Have you heard the latest Led Zeppelin interviews? They’ve not been recorded and aired by a broadcaster or a music magazine.
Instead, they’re available through streaming music service Spotify: the third instalment in its series of “Landmark” documentaries about classic albums following past looks at Nirvana’s Nevermind and Nas’ Illmatic.
This time round, it’s Led Zeppelin IV getting the treatment, with new audio interviews with surviving band members Robert Plant, Jimmy Page and John Paul Jones, presented as a Spotify playlist that mixes the chat with the remastered tracks.
Spotify isn’t the only digital music service getting into editorial: Google’s music team made a YouTube “mini-doc” about The Clash last year, while Scandinavian streaming service WiMP’s homepage mixes interviews and editorial with streams and videos.
All of these services have editorial teams compiling playlists too, providing the curation that I grew up getting from weekly music magazines like NME and Melody Maker.
Meanwhile, music site Bandcamp is building a catalogue of reviews from fellow fans about the albums they’ve bought, while crowdfunding service PledgeMusic is providing the kind of behind-the-scenes stuff while albums are being made that I used to get from those magazines too.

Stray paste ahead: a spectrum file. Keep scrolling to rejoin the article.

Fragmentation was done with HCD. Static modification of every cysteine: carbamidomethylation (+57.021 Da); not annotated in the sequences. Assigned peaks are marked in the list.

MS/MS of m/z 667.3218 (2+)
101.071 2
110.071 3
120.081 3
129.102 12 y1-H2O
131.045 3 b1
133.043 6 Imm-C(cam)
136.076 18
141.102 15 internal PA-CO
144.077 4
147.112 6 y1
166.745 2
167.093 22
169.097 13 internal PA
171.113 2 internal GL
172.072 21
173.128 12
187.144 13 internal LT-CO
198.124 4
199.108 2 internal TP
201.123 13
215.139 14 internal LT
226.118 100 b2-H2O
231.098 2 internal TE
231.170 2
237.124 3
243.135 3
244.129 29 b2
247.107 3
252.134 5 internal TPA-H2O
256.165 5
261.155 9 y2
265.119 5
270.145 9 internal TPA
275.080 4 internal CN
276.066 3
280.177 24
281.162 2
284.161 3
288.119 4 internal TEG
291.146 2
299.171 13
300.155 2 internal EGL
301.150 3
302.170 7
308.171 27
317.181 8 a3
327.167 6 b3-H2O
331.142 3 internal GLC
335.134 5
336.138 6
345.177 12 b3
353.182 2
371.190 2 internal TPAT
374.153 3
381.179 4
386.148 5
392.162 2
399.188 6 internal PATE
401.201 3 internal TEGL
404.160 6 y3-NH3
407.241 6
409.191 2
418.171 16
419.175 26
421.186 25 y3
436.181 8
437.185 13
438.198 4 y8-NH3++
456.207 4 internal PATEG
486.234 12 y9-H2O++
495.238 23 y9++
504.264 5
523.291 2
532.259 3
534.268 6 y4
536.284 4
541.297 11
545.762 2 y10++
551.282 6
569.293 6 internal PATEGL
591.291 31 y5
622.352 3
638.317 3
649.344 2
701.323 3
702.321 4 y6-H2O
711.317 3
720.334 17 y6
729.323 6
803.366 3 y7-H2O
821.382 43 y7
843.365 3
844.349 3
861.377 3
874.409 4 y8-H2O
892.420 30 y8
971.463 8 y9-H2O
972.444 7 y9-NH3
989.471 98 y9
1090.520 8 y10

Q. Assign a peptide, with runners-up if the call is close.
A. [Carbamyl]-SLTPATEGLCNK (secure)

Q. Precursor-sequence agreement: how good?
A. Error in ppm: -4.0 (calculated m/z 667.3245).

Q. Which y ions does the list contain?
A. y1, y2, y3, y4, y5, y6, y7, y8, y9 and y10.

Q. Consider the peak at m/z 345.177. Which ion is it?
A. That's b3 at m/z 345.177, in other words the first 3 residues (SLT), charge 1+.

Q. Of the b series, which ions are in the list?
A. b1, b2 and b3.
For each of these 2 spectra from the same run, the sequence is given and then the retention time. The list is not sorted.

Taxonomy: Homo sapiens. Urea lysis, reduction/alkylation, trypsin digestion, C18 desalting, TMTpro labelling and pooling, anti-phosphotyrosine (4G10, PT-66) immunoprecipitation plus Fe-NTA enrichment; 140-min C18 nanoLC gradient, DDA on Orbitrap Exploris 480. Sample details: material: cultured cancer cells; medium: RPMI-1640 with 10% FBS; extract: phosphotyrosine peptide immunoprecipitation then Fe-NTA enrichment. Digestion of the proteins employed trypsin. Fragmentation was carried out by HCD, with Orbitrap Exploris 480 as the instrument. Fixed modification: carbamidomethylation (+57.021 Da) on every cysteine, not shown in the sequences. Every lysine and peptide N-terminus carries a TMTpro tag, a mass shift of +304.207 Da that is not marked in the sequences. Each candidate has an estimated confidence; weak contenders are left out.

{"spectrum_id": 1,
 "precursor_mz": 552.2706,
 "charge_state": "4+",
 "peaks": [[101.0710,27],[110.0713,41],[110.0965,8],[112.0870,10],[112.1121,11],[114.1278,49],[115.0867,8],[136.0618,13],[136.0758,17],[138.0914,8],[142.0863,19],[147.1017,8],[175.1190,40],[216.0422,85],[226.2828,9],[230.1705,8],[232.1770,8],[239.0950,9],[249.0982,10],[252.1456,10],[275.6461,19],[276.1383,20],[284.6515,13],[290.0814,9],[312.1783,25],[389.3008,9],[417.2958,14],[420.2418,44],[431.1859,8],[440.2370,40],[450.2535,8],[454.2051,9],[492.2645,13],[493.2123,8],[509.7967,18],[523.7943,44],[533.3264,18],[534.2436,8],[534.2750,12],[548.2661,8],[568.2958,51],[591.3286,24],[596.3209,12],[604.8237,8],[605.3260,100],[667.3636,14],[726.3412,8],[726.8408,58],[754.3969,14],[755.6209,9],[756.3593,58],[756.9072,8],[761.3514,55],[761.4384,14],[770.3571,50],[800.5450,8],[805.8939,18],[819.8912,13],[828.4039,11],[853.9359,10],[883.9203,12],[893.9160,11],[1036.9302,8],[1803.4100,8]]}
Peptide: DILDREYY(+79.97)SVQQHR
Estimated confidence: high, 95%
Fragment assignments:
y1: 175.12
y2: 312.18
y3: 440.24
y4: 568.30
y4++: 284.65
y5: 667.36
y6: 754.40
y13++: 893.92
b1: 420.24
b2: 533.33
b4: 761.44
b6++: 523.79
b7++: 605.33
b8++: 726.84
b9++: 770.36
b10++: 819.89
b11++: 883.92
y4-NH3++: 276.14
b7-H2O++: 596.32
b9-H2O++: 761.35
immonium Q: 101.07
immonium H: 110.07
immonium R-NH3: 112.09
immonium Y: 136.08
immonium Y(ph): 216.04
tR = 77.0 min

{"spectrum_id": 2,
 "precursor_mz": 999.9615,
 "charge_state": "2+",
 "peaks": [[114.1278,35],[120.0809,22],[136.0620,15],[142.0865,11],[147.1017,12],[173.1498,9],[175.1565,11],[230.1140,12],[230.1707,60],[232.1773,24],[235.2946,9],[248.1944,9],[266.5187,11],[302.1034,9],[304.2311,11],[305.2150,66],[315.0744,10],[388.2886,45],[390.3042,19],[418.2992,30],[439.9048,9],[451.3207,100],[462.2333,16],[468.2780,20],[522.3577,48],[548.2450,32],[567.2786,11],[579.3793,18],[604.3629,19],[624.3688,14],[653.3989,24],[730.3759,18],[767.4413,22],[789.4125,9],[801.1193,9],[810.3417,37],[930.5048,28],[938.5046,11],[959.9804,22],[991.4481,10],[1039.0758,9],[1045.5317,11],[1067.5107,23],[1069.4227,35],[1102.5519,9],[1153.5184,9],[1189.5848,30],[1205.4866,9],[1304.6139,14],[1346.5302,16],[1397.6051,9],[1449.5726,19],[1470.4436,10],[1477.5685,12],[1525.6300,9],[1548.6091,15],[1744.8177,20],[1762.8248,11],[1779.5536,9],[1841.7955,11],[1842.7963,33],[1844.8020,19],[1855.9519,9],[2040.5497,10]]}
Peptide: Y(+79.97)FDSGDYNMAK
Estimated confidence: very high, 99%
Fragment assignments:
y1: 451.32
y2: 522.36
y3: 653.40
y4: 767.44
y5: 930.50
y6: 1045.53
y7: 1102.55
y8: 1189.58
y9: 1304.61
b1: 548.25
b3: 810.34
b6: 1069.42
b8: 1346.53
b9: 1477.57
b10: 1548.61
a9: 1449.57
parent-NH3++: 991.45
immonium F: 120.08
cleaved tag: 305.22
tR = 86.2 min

It’s making me wonder: are digital music services increasingly the place where we’ll be finding what we traditionally think of as “music journalism”, from longform interviews to recommendations for new tracks?
Not necessarily as a replacement for traditional writing – there are more outlets than ever online, even if the economics of it are challenging – but as an additional channel where the music itself is woven into the journalism? Is Spotify the new NME, or the new Mojo, or the new Pitchfork, or something different entirely?
Via Yvan Boudillet